Table of Contents
Programming Assignment 2: Game Playing
Due: Monday, March 2nd, by 23:59
Group Size: 1-2
Programming Language: The skeleton is in Java, but you can do this in any language
Provided skeleton: prog2.zip
Having the computer play a game with a human player has always been an attractive way to showcase artificial intelligence, though one could argue that the intelligence used for choosing a good move in a particular game is too restrictive to be generally useful. However, writing a game playing agent introduces important concepts that are useful throughout any type of AI work, including real-time constraints (humans won't wait forever while you think) and the ability to evaluate a state or situation to inform a decision.
This is an assignment where you get an opportunity to write a game playing agent. The game is the classic “Connect 4” game, where the objective is to be the first to bring 4 tiles of the same color (your color) into a vertical, horizontal or diagonal configuration. The red player in the following screen shot has just won the game (diagonal from top left).
You will start with a skeleton program in Java. This program won't run until you have filled in some of the basic game playing methods, but you'll find special TODO markers in the code to guide you through the process. In essence, you need to focus on the State class to begin with, in order to provide some of the crucial game playing information about each state (e.g. the successor function, what moves are available and which player's turn it is) and a mechanism to change the state through a move. Notice that a move is simply indicating the column you want to drop a piece into, so at any given time you have 7 possible moves (unless a column is full). A Search class is also provided to find the best move, but currently it picks a move by random, so this is a class you'll then need to refine and at least have it perform a proper search for a move that should lead to a future good state. This is where you have total freedom of approach!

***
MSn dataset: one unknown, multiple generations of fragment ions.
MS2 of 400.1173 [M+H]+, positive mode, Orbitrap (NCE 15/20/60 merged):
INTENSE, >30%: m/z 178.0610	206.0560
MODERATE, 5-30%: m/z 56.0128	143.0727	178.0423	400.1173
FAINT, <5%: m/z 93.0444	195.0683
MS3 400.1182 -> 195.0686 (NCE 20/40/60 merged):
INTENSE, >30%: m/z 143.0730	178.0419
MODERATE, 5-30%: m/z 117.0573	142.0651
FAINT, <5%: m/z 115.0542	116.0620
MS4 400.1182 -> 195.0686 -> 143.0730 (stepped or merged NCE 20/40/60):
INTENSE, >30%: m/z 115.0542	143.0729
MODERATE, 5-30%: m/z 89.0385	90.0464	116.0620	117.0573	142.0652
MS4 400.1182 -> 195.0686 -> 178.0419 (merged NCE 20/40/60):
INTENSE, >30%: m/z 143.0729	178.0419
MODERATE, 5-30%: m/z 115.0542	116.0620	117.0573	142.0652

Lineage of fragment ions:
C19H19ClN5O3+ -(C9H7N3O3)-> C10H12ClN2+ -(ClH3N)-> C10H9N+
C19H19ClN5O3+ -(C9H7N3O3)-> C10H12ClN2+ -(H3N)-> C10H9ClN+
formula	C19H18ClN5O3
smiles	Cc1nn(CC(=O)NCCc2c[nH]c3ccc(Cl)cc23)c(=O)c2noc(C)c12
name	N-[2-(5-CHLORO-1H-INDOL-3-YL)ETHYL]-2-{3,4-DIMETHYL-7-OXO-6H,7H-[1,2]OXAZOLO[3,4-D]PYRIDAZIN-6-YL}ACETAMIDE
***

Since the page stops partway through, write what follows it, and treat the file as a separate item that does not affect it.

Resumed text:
The State class contains an evaluation function. This is used by the search algorithm when the maximum depth has been reached. Then the leaves are evaluated with this function. The current implementation that you are given is sufficient to play the game once you have the other parts of the State and the Search classes. It evaluates terminal states correctly, but all intermediate states have a neutral evaluation (meaning it is considered favourable for neither player). It is your job to fill in the code for evaluating intermediate states more intelligently.
To test your game playing agent, you'll of course play against it yourself, but when you have all turned in our assignments, we'll have a tournament between your agents! All that is required to participate in the tournament is that your program input/output commands and information in the same standard format (defined below) as the skeleton using stdin/stdout, and that it runs in a Linux/MacOSX environment (i.e. don't use anything Windows specific).
What To Turn In
Submit a single zip or rar file into MySchool with all of the code required to run your game playing agent. Include a readme.txt if needed for explaining how to run it (especially important if you're not using the Java skeleton). Remember to document your code! Especially the parts where you do something clever